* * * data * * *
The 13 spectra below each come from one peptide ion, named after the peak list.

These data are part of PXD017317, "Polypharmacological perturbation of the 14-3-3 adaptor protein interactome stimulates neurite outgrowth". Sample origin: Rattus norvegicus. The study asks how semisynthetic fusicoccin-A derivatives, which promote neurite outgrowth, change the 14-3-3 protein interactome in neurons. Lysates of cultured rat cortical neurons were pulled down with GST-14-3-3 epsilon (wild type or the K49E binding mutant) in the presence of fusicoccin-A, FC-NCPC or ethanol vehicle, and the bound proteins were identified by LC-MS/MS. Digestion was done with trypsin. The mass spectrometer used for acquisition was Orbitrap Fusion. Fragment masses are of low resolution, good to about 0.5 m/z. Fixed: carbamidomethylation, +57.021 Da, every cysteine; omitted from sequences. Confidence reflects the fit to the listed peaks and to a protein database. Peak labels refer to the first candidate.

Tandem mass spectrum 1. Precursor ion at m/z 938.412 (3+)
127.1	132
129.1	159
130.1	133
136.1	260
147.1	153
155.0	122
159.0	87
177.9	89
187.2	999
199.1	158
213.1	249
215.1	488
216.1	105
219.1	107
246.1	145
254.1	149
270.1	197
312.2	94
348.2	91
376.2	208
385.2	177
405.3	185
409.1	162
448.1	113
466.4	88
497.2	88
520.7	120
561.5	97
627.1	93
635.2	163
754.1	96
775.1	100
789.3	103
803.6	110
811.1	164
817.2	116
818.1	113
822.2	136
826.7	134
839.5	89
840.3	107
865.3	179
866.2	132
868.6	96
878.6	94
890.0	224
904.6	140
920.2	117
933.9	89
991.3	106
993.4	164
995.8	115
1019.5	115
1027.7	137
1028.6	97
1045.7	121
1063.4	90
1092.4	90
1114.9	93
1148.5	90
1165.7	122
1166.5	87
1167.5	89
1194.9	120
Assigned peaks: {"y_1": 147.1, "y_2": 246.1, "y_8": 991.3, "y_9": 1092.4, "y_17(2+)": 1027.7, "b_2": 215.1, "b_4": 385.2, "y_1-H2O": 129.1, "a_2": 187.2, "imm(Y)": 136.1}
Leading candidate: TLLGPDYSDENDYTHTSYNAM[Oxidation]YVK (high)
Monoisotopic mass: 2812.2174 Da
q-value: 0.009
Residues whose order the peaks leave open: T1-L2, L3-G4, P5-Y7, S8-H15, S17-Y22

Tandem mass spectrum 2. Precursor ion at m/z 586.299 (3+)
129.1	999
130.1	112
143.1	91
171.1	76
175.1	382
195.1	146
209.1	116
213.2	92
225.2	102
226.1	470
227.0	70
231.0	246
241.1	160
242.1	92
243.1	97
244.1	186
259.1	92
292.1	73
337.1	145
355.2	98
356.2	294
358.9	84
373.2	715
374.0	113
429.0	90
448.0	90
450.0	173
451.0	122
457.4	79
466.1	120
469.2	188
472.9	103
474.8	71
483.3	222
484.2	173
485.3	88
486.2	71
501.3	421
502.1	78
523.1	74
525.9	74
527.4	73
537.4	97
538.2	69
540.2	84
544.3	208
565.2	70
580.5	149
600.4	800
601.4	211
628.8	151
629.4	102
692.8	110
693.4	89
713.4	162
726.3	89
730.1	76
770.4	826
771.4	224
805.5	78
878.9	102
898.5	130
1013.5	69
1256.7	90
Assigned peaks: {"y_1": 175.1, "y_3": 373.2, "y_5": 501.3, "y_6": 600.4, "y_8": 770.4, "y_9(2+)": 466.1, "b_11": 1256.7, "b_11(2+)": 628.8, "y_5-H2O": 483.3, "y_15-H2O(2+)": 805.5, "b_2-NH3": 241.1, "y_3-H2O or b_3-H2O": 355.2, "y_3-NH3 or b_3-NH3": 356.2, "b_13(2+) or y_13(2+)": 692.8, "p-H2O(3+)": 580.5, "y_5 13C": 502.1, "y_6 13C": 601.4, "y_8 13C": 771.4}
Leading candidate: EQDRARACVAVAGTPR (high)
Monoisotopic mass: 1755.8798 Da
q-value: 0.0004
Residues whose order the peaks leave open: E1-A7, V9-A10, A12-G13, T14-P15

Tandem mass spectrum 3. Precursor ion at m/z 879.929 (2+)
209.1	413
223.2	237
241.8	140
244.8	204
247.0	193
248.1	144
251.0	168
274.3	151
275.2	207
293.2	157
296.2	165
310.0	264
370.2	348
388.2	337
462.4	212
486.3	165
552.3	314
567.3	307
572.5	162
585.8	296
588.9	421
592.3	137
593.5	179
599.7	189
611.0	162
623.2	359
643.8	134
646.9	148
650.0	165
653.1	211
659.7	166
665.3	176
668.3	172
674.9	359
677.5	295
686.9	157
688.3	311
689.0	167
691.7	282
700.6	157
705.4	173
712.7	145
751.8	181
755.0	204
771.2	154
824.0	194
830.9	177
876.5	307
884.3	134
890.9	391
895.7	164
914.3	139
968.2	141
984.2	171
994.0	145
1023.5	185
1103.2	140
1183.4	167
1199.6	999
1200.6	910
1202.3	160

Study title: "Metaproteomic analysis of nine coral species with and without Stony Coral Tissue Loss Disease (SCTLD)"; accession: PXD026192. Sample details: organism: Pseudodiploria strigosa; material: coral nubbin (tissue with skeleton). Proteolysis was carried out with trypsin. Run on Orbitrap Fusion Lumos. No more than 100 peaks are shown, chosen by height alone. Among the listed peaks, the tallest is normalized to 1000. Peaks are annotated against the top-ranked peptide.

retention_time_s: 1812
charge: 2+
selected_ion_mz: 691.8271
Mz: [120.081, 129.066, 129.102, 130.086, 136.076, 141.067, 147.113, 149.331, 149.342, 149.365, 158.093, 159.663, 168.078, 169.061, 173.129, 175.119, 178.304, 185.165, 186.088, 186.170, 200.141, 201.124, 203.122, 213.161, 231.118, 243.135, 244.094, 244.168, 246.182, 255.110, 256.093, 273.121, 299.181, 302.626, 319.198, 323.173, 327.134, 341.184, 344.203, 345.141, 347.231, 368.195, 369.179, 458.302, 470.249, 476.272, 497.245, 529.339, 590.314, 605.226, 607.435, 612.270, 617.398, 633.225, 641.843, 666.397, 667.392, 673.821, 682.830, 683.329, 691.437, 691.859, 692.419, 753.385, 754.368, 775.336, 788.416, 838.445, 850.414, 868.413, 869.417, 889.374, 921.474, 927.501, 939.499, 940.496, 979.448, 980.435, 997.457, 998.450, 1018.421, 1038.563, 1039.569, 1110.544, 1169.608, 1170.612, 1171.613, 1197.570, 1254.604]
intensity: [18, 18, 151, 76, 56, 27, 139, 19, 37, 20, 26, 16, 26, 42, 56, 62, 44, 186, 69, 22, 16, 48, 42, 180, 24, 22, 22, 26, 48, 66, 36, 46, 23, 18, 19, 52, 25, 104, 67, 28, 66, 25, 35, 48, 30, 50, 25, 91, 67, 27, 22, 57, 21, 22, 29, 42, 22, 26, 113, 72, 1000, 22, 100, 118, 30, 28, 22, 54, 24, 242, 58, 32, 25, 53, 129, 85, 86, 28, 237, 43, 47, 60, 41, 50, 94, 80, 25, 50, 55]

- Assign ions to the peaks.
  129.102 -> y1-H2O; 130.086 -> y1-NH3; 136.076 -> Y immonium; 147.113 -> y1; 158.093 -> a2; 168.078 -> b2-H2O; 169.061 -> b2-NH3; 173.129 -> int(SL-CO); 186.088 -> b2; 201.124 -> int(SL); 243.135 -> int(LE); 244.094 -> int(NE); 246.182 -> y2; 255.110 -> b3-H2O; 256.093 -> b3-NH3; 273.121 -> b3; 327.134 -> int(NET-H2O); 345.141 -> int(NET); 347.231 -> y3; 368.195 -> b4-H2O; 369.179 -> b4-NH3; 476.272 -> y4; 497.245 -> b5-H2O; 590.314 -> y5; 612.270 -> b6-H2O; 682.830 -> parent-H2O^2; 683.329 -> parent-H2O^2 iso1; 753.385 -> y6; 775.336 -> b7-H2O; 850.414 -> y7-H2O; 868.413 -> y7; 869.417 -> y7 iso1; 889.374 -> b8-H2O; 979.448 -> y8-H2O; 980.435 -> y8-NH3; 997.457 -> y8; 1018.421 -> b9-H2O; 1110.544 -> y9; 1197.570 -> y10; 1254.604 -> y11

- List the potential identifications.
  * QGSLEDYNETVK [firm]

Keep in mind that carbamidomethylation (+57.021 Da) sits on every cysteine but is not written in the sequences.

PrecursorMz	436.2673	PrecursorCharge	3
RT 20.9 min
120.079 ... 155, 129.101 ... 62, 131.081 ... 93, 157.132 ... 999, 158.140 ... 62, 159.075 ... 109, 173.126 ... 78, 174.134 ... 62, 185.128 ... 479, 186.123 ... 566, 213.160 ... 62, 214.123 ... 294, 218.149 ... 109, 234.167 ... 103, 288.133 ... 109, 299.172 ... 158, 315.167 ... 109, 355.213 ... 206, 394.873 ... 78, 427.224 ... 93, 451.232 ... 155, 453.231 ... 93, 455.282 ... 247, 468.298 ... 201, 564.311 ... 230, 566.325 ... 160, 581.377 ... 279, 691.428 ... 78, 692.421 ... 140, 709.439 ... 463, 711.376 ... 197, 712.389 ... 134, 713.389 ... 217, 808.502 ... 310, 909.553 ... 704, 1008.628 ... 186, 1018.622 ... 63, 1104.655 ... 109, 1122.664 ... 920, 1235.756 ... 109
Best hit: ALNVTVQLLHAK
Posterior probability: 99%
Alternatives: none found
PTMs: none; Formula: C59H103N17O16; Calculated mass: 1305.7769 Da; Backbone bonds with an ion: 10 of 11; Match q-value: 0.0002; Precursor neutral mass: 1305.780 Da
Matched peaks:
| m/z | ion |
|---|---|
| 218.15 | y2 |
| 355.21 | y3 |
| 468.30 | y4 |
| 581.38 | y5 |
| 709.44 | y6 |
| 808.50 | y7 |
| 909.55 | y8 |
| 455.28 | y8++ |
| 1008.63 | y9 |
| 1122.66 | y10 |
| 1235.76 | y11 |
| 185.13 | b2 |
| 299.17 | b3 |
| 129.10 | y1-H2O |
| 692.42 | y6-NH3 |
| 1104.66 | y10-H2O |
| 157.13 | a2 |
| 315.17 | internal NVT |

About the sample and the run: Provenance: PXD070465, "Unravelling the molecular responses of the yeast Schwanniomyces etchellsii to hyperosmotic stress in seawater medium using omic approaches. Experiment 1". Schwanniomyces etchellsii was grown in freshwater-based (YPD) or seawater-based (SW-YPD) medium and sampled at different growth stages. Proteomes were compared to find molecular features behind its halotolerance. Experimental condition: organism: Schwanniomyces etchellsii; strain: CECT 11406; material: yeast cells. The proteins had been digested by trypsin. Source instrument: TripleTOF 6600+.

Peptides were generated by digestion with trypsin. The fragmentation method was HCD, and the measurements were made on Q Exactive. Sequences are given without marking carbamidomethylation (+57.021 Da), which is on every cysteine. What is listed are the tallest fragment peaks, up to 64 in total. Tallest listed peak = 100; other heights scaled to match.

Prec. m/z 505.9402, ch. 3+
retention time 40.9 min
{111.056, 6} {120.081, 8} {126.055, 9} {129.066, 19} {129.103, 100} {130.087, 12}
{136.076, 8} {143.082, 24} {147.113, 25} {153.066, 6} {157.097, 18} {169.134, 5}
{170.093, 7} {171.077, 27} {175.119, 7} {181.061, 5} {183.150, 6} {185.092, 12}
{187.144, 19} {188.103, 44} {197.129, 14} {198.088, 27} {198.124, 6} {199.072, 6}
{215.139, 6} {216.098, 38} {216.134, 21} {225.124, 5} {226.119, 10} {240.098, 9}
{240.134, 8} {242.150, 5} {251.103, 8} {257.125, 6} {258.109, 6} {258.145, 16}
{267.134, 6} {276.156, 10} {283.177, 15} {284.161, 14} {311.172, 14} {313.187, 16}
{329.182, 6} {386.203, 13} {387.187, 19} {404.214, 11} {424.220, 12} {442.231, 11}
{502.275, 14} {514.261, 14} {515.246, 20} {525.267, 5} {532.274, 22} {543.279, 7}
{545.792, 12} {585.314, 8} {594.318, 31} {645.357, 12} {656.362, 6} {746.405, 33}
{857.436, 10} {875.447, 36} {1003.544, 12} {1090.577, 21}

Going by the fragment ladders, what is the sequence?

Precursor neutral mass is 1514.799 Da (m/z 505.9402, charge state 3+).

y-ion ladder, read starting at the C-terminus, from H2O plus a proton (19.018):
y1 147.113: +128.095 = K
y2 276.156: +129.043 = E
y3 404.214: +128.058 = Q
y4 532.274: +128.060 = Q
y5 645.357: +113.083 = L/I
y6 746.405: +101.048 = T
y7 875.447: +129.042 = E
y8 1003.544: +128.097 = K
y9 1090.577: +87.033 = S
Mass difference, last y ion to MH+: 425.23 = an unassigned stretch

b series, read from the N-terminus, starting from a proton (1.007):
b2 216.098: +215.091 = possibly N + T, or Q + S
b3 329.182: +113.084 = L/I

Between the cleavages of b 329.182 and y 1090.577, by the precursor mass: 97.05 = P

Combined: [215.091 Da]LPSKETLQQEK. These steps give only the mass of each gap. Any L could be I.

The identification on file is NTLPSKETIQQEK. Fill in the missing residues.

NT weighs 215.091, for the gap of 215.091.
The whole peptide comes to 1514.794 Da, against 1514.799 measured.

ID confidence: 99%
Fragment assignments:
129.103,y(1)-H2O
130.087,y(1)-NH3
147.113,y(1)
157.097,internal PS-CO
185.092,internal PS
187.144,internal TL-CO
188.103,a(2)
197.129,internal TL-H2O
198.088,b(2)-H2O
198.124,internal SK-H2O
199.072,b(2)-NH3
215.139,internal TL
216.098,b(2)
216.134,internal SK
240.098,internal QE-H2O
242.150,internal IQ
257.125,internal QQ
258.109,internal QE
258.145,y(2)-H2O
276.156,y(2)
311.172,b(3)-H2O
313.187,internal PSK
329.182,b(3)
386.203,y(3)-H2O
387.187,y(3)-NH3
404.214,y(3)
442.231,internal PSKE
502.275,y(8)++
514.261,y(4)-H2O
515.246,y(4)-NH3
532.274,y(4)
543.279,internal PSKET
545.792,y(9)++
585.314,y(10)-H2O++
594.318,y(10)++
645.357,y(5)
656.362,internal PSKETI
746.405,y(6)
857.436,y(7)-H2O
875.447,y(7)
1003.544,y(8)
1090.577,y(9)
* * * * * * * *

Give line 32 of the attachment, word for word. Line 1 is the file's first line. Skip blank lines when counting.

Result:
627.1	93